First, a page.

I didn’t intend to create a capsule wardrobe. It just happened.

The first month back at work after having my youngest child, I was helping a patient who had been newly diagnosed with multiple sclerosis. We were were discussing energy conservation techniques for self-care and household tasks, since a major tenant of managing MS is monitoring activity levels and “not overdoing it.” As we were researching together on one of the therapy laptops, an article popped up on our screen.

It was about a woman named Courtney Carver who also had been recently diagnosed with MS and had decided to simplify her life by minimizing her wardrobe. She called it Project 333 because it focused on wearing just 33 items for three months.

Simplicity in fashion. Minimizing decisions. Conserving energy. Promoting peace and joy. It sounded magical.

As we were reading the article and brainstorming if we could put the idea of simplifying a wardrobe into practice for my patient, she said, “Well, it’s like you. It’s like all of you here. You gals wear the same outfit to work everyday. That must save you a ton of time and effort.”

She had a very good point. Getting dressed for work in the morning required about 10 seconds of decision making for me – what color socks to wear – thanks to the rehab facility’s requirement of black pants, closed toe shoes, and the company-issued blue polo shirts. A minimal daily uniform.

In fact, most of my closet at that time was also quite minimal.

Just before returning to work, I had tried on every single piece of clothing I owned and only kept what truly fit. Even though I had lost a reasonable amount of weight, my ribcage, hips, and feet (!!) were new sizes. It was very difficult to donate all the shoes I had sadly and strangely outgrown, but it did give me a reason to shop for new clothes and Dansko shoes

orange hat, black watch, grey sweater, blue jeans, and yellow tulips arranged all together
via Unsplash by Angela Bailey

Slowly but surely, I added items as needed over the next year or when the seasons changed. I made sure whatever I bought would coordinate with whatever I already owned. Since I started with blue, black, grey, and red, it was fairly easy to mix and match which I really liked. Streamlining my clothes was a bit magical. I loved it.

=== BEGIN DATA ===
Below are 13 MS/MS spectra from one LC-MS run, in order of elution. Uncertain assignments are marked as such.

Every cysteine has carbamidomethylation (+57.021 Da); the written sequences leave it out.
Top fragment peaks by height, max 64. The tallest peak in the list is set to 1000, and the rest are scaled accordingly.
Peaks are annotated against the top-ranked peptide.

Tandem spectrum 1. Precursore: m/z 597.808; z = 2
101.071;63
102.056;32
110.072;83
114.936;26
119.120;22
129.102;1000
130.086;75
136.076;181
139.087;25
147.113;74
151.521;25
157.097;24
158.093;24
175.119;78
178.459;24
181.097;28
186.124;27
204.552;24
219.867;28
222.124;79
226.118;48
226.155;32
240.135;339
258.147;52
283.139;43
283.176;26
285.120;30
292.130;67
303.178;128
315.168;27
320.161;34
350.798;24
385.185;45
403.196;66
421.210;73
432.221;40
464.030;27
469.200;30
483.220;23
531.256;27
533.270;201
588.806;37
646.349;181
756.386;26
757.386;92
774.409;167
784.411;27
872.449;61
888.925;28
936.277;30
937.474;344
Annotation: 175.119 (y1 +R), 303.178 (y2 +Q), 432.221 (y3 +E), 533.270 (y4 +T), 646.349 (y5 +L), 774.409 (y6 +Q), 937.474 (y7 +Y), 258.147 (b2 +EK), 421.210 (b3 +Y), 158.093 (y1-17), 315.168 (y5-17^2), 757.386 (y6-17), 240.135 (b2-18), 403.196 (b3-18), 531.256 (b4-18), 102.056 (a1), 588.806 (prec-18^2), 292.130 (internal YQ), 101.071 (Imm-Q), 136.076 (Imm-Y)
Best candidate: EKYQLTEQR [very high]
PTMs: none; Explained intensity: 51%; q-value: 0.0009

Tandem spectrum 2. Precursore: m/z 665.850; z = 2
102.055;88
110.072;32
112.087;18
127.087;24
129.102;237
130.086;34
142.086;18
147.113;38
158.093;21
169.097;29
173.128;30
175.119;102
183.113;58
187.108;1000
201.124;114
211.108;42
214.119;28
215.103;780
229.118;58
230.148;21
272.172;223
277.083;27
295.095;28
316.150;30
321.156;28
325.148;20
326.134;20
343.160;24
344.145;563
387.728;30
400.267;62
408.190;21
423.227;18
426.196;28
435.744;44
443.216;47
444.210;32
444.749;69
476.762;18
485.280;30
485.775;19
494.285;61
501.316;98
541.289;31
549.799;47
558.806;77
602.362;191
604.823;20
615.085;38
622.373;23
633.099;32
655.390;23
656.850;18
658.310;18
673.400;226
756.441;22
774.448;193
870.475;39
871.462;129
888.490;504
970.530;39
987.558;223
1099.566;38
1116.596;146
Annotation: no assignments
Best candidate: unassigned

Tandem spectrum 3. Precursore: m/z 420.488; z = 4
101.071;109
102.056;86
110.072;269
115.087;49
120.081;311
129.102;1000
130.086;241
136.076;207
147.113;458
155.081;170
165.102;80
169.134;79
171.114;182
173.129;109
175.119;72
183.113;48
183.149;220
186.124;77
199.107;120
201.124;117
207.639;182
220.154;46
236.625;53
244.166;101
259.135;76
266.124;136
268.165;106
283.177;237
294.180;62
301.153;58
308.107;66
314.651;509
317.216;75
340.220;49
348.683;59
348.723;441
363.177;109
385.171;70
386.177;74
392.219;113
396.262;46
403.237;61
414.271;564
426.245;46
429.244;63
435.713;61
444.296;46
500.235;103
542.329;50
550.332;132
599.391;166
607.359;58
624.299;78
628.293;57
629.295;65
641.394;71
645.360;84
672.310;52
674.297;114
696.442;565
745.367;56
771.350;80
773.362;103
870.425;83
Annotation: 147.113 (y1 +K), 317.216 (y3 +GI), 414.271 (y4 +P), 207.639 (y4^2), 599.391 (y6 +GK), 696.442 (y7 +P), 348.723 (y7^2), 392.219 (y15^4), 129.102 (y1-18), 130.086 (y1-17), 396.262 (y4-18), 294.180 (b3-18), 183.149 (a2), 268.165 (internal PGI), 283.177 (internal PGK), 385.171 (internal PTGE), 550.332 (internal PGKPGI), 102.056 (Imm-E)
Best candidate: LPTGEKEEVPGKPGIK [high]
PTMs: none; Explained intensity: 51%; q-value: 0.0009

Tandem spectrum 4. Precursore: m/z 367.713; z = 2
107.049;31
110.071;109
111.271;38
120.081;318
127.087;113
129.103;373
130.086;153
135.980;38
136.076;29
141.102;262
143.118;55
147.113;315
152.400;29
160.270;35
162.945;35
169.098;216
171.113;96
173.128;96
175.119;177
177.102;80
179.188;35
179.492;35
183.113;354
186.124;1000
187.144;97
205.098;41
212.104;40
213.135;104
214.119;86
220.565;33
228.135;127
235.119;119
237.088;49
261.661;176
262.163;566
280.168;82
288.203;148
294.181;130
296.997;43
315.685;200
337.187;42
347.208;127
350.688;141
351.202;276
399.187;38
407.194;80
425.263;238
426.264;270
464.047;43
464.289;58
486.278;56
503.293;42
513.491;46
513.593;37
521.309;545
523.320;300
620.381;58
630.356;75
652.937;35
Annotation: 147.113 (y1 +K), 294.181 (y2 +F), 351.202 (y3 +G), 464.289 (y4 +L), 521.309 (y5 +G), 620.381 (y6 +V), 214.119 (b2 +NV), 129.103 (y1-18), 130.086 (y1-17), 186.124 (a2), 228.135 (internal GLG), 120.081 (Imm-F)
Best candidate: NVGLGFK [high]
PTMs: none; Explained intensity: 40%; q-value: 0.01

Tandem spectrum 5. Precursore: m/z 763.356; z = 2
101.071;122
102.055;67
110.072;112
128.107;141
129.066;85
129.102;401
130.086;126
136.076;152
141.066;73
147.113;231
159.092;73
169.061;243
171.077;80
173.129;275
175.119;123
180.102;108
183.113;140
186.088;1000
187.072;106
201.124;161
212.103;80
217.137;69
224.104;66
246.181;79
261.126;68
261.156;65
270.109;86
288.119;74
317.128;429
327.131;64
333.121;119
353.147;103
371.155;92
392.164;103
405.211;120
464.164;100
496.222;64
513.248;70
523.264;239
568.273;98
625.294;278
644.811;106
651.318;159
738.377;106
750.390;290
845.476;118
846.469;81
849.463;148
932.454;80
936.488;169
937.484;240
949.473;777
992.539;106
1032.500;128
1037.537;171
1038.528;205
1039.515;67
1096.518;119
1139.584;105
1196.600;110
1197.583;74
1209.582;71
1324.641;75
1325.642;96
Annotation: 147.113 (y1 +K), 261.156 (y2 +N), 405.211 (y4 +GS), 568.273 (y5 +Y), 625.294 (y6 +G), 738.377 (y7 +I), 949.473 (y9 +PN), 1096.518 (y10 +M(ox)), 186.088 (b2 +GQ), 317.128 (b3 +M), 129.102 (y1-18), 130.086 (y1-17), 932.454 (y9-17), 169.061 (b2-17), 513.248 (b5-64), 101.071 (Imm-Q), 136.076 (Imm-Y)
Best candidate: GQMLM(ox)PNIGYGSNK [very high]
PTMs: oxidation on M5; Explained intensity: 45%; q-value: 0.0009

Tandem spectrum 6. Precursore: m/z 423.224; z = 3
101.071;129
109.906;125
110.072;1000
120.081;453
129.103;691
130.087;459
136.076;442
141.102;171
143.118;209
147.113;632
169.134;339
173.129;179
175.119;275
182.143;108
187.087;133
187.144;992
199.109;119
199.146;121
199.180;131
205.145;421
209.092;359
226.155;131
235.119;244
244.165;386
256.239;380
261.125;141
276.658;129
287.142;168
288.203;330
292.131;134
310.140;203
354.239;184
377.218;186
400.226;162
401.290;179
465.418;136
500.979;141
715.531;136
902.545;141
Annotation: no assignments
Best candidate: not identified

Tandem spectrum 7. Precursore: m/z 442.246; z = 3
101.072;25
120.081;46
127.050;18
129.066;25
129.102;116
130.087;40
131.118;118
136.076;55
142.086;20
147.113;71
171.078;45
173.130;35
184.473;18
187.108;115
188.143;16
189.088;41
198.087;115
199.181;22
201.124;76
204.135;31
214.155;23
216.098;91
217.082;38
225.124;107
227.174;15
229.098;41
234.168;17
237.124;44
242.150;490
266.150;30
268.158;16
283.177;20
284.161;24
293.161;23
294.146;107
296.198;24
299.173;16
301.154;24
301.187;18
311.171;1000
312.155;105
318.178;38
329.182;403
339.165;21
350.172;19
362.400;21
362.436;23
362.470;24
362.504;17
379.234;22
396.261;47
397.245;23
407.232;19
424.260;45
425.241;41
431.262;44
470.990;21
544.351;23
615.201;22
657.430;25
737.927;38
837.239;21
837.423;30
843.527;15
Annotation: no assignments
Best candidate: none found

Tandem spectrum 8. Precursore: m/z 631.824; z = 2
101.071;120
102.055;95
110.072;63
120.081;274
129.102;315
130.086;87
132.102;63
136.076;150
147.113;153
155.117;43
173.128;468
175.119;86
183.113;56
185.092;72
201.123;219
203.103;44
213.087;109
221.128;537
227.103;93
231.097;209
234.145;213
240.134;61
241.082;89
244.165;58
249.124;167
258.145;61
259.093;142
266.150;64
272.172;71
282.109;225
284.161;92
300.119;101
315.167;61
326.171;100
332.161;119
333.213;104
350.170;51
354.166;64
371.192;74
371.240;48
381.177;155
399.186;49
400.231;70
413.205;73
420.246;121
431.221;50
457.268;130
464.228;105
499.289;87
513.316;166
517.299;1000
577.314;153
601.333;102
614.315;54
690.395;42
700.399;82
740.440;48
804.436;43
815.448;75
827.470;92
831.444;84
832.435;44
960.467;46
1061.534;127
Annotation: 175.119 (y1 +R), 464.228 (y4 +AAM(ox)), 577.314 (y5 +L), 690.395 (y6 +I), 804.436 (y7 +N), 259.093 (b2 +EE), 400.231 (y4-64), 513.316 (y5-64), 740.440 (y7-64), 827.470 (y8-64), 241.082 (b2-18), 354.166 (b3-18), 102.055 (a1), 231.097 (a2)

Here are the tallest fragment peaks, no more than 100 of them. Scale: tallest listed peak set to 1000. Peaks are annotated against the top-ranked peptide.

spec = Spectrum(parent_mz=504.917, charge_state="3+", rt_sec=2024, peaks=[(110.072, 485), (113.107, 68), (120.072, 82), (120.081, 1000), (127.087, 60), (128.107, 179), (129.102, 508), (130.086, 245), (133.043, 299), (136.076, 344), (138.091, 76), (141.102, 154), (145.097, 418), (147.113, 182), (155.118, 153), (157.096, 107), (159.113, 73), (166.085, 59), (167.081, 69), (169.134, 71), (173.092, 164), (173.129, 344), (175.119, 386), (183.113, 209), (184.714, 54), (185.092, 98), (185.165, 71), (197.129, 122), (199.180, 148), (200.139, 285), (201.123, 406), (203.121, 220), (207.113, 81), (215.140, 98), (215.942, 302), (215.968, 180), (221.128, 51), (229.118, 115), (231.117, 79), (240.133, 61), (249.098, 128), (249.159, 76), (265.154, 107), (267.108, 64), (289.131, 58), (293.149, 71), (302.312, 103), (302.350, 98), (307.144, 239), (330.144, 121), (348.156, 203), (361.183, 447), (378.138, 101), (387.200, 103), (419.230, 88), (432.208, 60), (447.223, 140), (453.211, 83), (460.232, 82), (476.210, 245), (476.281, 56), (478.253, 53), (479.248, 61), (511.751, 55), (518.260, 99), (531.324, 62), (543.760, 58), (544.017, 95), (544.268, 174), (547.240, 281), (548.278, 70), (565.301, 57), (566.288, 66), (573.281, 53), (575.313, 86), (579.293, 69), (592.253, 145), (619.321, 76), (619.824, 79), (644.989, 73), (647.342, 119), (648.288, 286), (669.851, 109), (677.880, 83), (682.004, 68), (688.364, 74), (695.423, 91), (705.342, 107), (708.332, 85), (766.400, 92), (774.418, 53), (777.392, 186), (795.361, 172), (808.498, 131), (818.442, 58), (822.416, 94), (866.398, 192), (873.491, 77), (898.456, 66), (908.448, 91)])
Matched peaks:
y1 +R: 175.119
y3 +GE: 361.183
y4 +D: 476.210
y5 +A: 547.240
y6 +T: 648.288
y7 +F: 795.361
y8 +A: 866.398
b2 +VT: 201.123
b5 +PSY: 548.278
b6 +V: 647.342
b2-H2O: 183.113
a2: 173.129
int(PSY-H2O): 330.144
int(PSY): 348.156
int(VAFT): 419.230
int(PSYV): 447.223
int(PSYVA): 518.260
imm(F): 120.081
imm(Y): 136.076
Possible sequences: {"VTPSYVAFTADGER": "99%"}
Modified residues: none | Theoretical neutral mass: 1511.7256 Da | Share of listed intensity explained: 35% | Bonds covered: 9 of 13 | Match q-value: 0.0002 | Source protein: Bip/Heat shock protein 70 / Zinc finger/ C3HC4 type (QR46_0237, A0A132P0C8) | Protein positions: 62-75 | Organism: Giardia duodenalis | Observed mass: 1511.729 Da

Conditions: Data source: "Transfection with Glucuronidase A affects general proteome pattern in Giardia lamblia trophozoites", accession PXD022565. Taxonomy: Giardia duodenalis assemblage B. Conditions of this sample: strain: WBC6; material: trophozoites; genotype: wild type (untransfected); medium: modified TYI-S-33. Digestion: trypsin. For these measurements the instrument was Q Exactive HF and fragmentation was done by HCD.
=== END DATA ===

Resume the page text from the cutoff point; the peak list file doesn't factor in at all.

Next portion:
Seven, almost eight, years later, this is still what I love about my capsule wardrobe:

  1. I have saved money. I don’t go shopping nearly as much as I used to but when I do, I tend to buy more quality items that last for a long time. I still wear those Dansko shoes I bought in 2014! So over the years, I have spent less by having fewer, more versatile items in my closet.
  2. I’m more organized. I don’t have to search for that one certain pair of pants that goes with that one specific top and needs that one special belt. Everything matches with every else, including most shoes. And if we’re going on vacation or to visit family, it takes me about five minutes to pack my stuff. So easy.
  3. Laundry has been simplified (for myself at least). Gone are the outfits that had to be dry cleaned, hand washed, or lay-flat-to-dry. If it isn’t wash and wear, then it doesn’t come home with me.
  4. I have less decision fatigue. As moms, we make a thousand decisions a day. And it can be exhausting. I didn’t realize this was effecting me until all of a sudden, I had less choices for what I wore to work and more energy to put toward taking care of my family each morning. 
  5. I really do save so much time, which is the one real non-renewable and most valuable resource. More time has been the best part of having a minimal, simplified closet.
woman folding piles of clothes
via Unsplash by Sarah Brown

I didn’t create my capsule wardrobe overnight. In fact, I didn’t even call it that for quite awhile.

But now that I have one, I love what I wear every single day, and I love the extra time and energy I have.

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